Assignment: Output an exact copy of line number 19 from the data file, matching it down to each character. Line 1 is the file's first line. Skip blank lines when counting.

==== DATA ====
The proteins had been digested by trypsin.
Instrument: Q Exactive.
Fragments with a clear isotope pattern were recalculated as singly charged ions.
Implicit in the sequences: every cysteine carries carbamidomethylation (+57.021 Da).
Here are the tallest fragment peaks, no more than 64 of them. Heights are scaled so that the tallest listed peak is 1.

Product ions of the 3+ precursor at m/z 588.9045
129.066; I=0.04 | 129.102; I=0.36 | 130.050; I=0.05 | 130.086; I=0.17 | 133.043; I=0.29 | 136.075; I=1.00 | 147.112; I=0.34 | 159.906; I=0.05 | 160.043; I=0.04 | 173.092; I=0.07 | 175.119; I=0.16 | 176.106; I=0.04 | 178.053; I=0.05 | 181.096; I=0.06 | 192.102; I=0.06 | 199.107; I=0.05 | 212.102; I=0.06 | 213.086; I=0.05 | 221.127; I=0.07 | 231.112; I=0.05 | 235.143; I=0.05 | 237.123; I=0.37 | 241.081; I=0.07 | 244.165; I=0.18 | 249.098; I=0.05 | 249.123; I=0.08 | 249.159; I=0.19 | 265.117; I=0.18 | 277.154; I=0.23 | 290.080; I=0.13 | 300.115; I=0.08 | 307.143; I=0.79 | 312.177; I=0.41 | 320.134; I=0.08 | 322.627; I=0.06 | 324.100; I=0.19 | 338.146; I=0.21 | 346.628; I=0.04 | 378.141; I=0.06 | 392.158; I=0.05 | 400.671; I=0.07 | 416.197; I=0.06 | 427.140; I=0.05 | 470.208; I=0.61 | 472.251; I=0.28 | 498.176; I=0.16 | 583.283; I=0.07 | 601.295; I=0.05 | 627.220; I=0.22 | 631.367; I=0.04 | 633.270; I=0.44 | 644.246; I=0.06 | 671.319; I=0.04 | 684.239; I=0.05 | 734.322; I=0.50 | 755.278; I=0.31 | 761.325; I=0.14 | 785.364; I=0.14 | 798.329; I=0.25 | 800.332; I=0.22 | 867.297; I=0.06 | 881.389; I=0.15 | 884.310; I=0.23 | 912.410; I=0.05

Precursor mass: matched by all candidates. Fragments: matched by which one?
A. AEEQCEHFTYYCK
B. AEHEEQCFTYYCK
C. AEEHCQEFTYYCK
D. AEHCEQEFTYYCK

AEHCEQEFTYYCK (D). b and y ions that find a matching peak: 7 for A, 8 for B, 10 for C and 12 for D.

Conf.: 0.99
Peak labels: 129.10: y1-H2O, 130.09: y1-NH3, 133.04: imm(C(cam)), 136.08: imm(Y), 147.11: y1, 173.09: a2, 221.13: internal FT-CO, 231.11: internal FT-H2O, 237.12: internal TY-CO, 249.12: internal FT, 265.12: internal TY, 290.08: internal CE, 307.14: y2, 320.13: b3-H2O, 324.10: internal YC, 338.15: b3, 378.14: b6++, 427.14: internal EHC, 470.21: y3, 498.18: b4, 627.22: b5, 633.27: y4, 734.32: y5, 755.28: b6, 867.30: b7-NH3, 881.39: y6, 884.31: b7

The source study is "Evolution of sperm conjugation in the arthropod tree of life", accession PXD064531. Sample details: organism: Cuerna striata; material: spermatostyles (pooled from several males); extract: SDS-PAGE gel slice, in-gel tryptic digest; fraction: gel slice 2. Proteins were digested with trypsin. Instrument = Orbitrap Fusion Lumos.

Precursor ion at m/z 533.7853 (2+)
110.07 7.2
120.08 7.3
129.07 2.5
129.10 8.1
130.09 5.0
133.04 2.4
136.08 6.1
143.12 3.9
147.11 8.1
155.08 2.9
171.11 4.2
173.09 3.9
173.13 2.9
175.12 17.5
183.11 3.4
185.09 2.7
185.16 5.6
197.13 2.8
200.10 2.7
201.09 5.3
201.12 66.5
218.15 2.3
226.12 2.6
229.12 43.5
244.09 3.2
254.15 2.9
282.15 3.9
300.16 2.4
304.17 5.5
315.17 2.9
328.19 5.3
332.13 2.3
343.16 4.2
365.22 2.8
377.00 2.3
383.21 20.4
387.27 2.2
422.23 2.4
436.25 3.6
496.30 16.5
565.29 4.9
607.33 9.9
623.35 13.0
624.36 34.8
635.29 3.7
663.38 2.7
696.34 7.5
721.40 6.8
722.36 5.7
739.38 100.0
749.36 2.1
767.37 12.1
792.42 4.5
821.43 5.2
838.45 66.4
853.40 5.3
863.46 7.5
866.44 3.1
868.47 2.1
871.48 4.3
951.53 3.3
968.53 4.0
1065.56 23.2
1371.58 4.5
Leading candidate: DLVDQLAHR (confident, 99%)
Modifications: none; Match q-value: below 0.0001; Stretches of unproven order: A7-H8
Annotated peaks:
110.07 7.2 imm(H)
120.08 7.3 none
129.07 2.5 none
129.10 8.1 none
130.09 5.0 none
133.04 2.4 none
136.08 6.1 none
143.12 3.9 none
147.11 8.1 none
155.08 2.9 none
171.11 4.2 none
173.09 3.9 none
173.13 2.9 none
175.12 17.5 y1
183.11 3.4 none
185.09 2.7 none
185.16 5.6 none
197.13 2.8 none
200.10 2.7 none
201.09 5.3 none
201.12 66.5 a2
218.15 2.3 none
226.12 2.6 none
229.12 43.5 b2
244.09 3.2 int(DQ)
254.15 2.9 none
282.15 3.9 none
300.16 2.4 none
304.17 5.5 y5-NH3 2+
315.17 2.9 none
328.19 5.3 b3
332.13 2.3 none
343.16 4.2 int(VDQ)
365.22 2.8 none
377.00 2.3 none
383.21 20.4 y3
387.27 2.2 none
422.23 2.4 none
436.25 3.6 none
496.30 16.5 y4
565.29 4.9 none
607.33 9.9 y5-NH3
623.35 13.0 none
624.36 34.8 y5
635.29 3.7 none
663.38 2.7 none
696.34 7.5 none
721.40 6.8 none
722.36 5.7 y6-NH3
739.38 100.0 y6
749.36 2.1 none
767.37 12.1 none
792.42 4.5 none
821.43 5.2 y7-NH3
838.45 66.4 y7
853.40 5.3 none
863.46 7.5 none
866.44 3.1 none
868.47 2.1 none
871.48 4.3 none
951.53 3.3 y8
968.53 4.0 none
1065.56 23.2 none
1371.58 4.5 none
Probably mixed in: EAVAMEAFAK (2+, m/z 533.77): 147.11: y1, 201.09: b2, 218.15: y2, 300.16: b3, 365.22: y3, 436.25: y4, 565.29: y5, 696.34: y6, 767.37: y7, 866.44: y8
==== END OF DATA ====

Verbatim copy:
120.08 7.3